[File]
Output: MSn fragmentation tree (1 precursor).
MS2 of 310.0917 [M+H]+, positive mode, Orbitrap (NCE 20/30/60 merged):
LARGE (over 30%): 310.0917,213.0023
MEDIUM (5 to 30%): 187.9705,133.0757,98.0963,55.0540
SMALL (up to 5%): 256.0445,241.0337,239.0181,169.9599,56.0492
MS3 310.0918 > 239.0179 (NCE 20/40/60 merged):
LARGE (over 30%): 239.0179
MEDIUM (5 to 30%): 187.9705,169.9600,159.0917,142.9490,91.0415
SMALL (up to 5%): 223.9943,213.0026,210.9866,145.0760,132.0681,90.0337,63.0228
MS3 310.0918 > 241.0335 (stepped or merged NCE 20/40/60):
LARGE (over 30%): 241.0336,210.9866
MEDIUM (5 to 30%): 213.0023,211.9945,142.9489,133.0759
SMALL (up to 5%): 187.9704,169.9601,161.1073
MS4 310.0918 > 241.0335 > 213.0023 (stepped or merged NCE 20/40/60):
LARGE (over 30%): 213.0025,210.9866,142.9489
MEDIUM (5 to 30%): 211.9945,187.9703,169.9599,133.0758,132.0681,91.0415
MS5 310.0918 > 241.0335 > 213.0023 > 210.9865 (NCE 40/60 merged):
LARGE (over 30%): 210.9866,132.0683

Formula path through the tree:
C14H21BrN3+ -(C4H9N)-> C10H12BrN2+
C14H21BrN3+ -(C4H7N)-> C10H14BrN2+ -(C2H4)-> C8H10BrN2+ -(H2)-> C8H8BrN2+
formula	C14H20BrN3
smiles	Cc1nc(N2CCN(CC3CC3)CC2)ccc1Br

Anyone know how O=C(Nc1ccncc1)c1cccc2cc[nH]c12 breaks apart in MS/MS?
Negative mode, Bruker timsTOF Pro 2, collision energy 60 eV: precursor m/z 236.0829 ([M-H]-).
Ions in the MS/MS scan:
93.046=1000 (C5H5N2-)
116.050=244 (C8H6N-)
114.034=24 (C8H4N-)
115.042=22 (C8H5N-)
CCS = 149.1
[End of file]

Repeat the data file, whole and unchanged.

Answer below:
Output: MSn fragmentation tree (1 precursor).
MS2 of 310.0917 [M+H]+, positive mode, Orbitrap (NCE 20/30/60 merged):
LARGE (over 30%): 310.0917,213.0023
MEDIUM (5 to 30%): 187.9705,133.0757,98.0963,55.0540
SMALL (up to 5%): 256.0445,241.0337,239.0181,169.9599,56.0492
MS3 310.0918 > 239.0179 (NCE 20/40/60 merged):
LARGE (over 30%): 239.0179
MEDIUM (5 to 30%): 187.9705,169.9600,159.0917,142.9490,91.0415
SMALL (up to 5%): 223.9943,213.0026,210.9866,145.0760,132.0681,90.0337,63.0228
MS3 310.0918 > 241.0335 (stepped or merged NCE 20/40/60):
LARGE (over 30%): 241.0336,210.9866
MEDIUM (5 to 30%): 213.0023,211.9945,142.9489,133.0759
SMALL (up to 5%): 187.9704,169.9601,161.1073
MS4 310.0918 > 241.0335 > 213.0023 (stepped or merged NCE 20/40/60):
LARGE (over 30%): 213.0025,210.9866,142.9489
MEDIUM (5 to 30%): 211.9945,187.9703,169.9599,133.0758,132.0681,91.0415
MS5 310.0918 > 241.0335 > 213.0023 > 210.9865 (NCE 40/60 merged):
LARGE (over 30%): 210.9866,132.0683

Formula path through the tree:
C14H21BrN3+ -(C4H9N)-> C10H12BrN2+
C14H21BrN3+ -(C4H7N)-> C10H14BrN2+ -(C2H4)-> C8H10BrN2+ -(H2)-> C8H8BrN2+
formula	C14H20BrN3
smiles	Cc1nc(N2CCN(CC3CC3)CC2)ccc1Br

Anyone know how O=C(Nc1ccncc1)c1cccc2cc[nH]c12 breaks apart in MS/MS?
Negative mode, Bruker timsTOF Pro 2, collision energy 60 eV: precursor m/z 236.0829 ([M-H]-).
Ions in the MS/MS scan:
93.046=1000 (C5H5N2-)
116.050=244 (C8H6N-)
114.034=24 (C8H4N-)
115.042=22 (C8H5N-)
CCS = 149.1